The larger the size of the part, the slower the achievable cooling rate, as heat removal is possible only from the external surface.

Therefore, if elevated hardness is required in a thick body, the steel composition must be such that it allows sluggish martensite transformations even at a rate as slow as air cooling.

Slower than quenching cooling rates (as in large bodies of non optimized composition) produce different intermediate microstructures with lower properties, known as troostite, bainite and sorbite, less important practically except for very special situations.

A slow cooling rate produces a structure called coarse lamellar perlite, characterized by low strength and hardness and high ductility.

Pearlite consists in alternate layers of ferrite (alpha iron) and iron carbide (called also cementite, a compound whose formula is Fe3C).

Other steel Heat-treating processes dealt with in this website are
Weld Preheating,
Stress Relieving
Case Hardening.

For a Book on this subject see

Heat Treating: ASM Handbook, Vol. 4
ASM International / 01-Jun-1991 / 1012 pages

An Article on Advances in Industrial Heat Treating was published (11) in Issue 128 of Practical Welding Letter for April 2014.
Click on PWL#128 to see it.

An Article on The Heat Treating Professional was published (11) in Issue 131 of Practical Welding Letter for July 2014.
Click on PWL#131 to see it.

An Article introducing the new ASM Handbook Volume 4C on
Induction Heating and Heat Treatment

was published in Issue 136 of Practical Welding Letter for December 2014.
Click on PWL#136 to see it.

An Article on Measuring Depth of Decarburization was published (3) in Issue 139 of Practical Welding Letter for March 2015.
Click on PWL#139 to see it.

An Article on Measuring Heating Rates in Vacuum Furnaces was published (3) in Issue 140 of Practical Welding Letter for April 2015.
Click on PWL#140 to see it.

An Article on HTPro - June 2015 was published (11) in Issue 143 of Practical Welding Letter for July 2015.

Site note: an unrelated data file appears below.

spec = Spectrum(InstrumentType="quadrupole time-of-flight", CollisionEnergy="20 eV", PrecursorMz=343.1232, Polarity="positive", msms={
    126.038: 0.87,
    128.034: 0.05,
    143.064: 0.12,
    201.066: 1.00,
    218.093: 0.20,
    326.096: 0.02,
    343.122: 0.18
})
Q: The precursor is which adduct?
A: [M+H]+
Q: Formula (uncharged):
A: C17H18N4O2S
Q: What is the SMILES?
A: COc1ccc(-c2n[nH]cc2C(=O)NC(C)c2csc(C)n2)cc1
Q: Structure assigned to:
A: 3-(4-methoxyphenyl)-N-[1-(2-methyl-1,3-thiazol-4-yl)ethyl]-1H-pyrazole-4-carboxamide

Click on PWL#143 to see it.

An Article on HTPro - October 2015 was published (11) in Issue 147 of Practical Welding Letter for November 2015.
Click on PWL#147.

An Article on Induction Coupled Thermomagnetic Processing was published (2) in Issue 155 of Practical Welding Letter for July 2016.
Click on PWL#155

An Article on Computer Modeling for Induction Hardening was published (3) in Issue 161 of Practical Welding Letter for January 2017.
Click on PWL#161.

An Article on Nanostructured Metal was published (7) in Issue 162 of Practical Welding Letter for February 2017.
Click on PWL#162.

An Article on New issue of HTPro was published (7) in Issue 165 of Practical Welding Letter for May 2017.
Click on PWL#165.

An Article on Improvements in Vacuum Furnace Design was published (7) in Issue 167 of Practical Welding Letter for July 2017.
Click on PWL#167.

To search for the most important titles of Articles published in all issues of Practical Welding Letter, click on Welding Topics.

For all the PAST ISSUES of Practical Welding Letter you may wish to explore, click on the Index of Past Issues of PWL.

Watch the following Video on

Elements of Tempering, Normalizing, and Annealing

http://www.youtube.com/watch?v=COasmrnxbqg

* * *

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To reach a Guide to the collection of the most important Articles from Past Issues of Practical Welding Letter, click on